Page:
From â€śSelling America: The General Land Office and the Rector-Conway Family Surveying Dynasty Part IIâ€ť, American Surveyor:
In 1816, William Rector was appointed Surveyor General of the Illinois, Missouri, and Arkansas.
William relocated to St. Louis after the Illinois work was essentially completed. Brothers Elias, Wharton, Nelson, Thomas, and Stephen also relocated to Missouri. The Fifth Principal Meridian was in place, and surveys began. Problems arose in Missouri because of the prior land ownership claims of French settlers in these Louisiana Purchase lands. A second problem was the massive earthquake of 1812 at New Madrid, Missouri; new lands were set aside for those settlers whose land had become unusable.
In 1818, the Bank of the United States changed monetary policy. They demanded payment of all outstanding land notes and refused to issue new loans. Congress demanded cash sales on all lands sold. Many persons who had purchased land on credit could not pay. Notes submitted by state and local banks, normally cashed by the U.S. bank, were refused. The entire banking system ground to a halt. President Monroe re-appointed William as Principal Surveyor General in 1819.
Apparently, Rector was not advised of the need to slow the surveying program. From 1816-1823, he presided over the largest surveying organization ever put together under one man, using it to survey most of Illinois, Missouri, and Arkansas during his short tenure. In Missouri alone, William issued 98 surveying contracts, 19 to family relatives. In 1821, he proposed to survey 559 Townships at a cost of $120,000. By the time the General Land Office Commissioner became aware of the program, it was too far along to stop. From 1818-1822, Rector oversaw the survey of more than 98,000-line miles. Three other Land Office Districts combined had surveyed only 123,000-line miles during the same period. In 1822.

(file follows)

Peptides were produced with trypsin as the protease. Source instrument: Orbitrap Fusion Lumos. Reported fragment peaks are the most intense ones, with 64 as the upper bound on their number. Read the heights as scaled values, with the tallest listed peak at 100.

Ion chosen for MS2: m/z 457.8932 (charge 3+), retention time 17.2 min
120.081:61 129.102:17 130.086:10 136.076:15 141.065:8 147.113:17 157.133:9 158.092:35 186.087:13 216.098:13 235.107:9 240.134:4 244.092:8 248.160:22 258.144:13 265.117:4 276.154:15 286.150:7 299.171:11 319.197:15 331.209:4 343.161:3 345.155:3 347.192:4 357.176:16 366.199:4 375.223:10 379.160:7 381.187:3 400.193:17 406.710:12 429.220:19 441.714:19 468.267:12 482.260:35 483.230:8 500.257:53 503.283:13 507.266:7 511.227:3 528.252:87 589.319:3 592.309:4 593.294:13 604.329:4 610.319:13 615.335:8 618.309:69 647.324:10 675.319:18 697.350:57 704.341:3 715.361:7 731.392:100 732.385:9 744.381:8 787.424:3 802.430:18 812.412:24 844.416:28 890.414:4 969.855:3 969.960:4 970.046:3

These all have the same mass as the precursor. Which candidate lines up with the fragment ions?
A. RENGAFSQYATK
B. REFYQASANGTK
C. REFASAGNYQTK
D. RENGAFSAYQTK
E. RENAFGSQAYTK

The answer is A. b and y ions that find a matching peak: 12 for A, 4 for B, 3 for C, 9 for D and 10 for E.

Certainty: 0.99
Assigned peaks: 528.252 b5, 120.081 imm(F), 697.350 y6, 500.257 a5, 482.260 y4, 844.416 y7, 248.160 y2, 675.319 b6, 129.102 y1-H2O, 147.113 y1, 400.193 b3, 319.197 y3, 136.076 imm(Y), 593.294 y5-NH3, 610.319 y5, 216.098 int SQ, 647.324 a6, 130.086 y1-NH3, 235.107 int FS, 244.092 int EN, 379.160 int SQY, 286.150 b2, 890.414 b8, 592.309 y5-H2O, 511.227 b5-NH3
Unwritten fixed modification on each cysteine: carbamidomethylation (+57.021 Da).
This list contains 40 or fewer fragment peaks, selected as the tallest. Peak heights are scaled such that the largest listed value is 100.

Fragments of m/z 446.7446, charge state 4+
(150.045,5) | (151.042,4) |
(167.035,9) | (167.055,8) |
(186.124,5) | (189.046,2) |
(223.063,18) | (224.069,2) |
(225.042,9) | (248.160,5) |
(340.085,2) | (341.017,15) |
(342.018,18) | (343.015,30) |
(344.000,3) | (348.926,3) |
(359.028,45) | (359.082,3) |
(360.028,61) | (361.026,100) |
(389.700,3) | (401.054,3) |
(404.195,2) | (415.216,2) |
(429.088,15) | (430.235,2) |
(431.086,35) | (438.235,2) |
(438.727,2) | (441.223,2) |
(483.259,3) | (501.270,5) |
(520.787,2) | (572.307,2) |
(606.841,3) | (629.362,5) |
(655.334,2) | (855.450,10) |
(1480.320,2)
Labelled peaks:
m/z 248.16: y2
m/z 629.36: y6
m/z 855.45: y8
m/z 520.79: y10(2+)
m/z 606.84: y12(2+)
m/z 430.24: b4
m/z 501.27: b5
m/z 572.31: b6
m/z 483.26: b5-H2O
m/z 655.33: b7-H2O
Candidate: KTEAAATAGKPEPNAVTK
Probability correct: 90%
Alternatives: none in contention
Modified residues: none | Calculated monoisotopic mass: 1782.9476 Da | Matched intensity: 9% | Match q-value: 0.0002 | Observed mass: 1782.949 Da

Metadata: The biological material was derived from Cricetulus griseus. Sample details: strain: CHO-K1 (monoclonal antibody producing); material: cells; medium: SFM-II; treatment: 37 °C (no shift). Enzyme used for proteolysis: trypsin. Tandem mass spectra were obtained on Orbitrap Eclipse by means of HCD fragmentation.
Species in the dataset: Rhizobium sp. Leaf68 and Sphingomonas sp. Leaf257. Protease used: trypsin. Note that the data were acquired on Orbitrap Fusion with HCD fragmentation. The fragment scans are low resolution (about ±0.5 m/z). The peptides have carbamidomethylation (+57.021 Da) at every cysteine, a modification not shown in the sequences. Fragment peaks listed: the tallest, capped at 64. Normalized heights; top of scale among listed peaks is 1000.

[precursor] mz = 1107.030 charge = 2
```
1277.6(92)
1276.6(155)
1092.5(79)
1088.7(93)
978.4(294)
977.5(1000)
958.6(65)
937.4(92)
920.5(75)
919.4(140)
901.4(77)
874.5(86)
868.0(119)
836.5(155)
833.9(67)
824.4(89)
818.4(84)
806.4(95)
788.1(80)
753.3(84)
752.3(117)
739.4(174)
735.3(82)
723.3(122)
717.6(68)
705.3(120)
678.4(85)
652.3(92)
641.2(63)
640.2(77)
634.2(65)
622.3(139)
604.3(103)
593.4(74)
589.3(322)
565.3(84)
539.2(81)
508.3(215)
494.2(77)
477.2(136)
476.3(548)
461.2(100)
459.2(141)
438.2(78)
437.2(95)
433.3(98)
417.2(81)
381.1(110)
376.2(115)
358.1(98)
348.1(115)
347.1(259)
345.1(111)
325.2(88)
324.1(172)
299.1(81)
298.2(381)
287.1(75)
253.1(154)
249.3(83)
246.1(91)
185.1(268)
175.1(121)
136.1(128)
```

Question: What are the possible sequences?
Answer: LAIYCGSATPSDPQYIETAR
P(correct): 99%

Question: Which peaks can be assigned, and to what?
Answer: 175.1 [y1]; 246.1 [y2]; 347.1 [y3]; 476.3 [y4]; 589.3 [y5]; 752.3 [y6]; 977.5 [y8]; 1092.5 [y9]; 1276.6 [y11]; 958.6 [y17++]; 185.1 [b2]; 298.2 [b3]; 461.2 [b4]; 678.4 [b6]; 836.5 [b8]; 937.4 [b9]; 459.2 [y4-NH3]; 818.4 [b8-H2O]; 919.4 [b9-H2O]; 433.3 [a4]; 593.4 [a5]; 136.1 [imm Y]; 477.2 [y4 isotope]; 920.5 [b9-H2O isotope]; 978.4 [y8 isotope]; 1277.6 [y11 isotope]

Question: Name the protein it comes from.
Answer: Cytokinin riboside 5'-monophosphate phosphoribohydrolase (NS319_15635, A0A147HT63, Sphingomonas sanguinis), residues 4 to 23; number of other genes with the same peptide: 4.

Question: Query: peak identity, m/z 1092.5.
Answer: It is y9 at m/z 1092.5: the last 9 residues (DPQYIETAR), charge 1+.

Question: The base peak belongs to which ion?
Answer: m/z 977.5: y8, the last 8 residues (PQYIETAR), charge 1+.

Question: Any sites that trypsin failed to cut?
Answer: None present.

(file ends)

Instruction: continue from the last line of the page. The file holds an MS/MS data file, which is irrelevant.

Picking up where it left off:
Missouri Senator David Barton, who chaired the Senate Committee of Public Lands and whose family were political rivals of the Rectors, brought charges against William for hiring so many relatives and personal friends. He also charged William with not managing the contracts closely. It was a lucrative system, and no rules prevented it.
While William was still in Washington, D.C. defending himself, St. Louis newspapers began printing slanderous articles about the Rector dynasty. Williamâ€™s brother Thomas determined that Senator Bartonâ€™s brother was the source for the articles. Thomas challenged him to a duel on Bloody Island in the Mississippi River off St. Louis and killed him. The St. Louis population was horrified. In early 1824, President Monroe revoked William Rectorâ€™s position.
The states of Illinois, Missouri, and Arkansas comprise nearly 120 million acres. The Dynasty surveyors probably oversaw the surveys of as many as 30 million. The sheer manpower brought to the task of surveying these millions of acres was daunting. Its members helped to complete this task, but anti-nepotism rules were later imposed on the Surveyors General as the land survey system matured. The Dynasty phenomenon was not likely to be duplicated in any case.